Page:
Down the road, employers like ACN also may cut coverage to avoid the tax on so-called Cadillac plans, says Wedig. Beginning in 2018, plans that cost more than $10,200 for an individual or $27,500 for a family will draw a 40 percent excise tax on the amount over those limits.
“Whether it’s next year or a few years from now, people with those plans will see a combination of higher costs or decreased benefits,” Wedig says.
The ‘2 Broke Girls’
Hourly small-business employees, such as the staff at the Williamsburg Diner in the CBS show “2 Broke Girls,” may not get much leverage from Obamacare if they’ve been lacking health coverage through work.
“This situation is actually quite clear under the law,” says Zamosky. “Employers with fewer than 50 (full-time) employees are under no obligation whatsoever to offer health insurance.”
Their employer could choose to buy the girls coverage through the exchanges and possibly even get a subsidy, Wedig says.
On the other hand, if the diner already provides health insurance, it could opt to drop the coverage, forcing them to shop for their own health plan or pay the individual mandate penalty.
But if the diner offers health insurance and chooses to keep it, Baldwin says the rates could go up because the law requires small-business plans to offer a new set of essential health benefits including emergency services, hospitalization, and maternity care. The girls may get better coverage but it would likely mean an increase in their employee contributions.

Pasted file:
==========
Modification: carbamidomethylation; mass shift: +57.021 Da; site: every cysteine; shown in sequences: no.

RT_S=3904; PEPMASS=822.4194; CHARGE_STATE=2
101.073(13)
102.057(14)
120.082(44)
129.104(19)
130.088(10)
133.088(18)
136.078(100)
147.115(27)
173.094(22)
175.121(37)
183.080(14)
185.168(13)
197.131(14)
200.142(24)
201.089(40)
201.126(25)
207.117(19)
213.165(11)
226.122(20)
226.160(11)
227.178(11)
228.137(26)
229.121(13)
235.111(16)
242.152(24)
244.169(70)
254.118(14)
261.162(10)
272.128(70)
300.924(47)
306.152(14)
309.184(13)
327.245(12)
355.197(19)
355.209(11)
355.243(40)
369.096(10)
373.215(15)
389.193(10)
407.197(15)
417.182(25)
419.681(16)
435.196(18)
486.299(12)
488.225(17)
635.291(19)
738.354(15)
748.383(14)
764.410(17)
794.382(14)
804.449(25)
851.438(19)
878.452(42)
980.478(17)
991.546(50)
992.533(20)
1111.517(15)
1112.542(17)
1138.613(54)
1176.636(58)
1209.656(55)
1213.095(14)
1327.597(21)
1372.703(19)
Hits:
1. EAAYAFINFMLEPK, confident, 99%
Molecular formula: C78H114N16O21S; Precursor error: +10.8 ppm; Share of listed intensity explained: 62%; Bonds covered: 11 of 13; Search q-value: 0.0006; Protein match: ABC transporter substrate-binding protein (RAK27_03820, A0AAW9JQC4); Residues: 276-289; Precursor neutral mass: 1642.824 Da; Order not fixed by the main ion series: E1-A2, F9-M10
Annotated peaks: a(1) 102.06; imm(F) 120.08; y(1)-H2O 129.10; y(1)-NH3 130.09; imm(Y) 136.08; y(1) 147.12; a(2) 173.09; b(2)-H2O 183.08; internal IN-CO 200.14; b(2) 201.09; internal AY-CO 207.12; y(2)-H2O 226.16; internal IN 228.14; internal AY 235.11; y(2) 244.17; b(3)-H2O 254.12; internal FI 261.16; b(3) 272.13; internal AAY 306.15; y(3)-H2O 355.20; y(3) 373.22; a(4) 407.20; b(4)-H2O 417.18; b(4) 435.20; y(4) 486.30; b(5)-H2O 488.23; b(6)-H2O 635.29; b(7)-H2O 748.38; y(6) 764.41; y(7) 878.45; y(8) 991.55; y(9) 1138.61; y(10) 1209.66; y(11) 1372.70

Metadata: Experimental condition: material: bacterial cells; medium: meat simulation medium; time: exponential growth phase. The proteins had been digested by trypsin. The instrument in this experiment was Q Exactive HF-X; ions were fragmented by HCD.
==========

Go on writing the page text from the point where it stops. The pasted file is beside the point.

“Either way, the girls are likely to be even more broke,” says Baldwin.
The telemarketers on Comedy Central’s “Workaholics” are the type of workers who could end up in limbo, assuming their employer doesn’t offer coverage.
Obamacare requires businesses with at least 50 full-time employees to provide health insurance, but that “employer mandate” has been delayed until 2015. So uninsured workers will have to decide whether to buy their own insurance for 2014 or pay the individual mandate penalty.
“The tax penalties in the first year will be less than the cost of health insurance on the exchange (the greater of $95 or 1 percent of taxable household income), so many of the uninsured on ‘Workaholics’ may decide to pay the penalty and wait one year to get employer-sponsored insurance coverage,” says Baldwin.
But their employer may choose not to offer coverage in 2015 and pay the employer mandate penalty of up to $3,000 per worker.
“That may not be a huge hit for a large company compared to the cost of providing coverage,” says Judy Bradby, founder of ProHealth Strategies, a health care consulting firm in Hampton Roads, Va.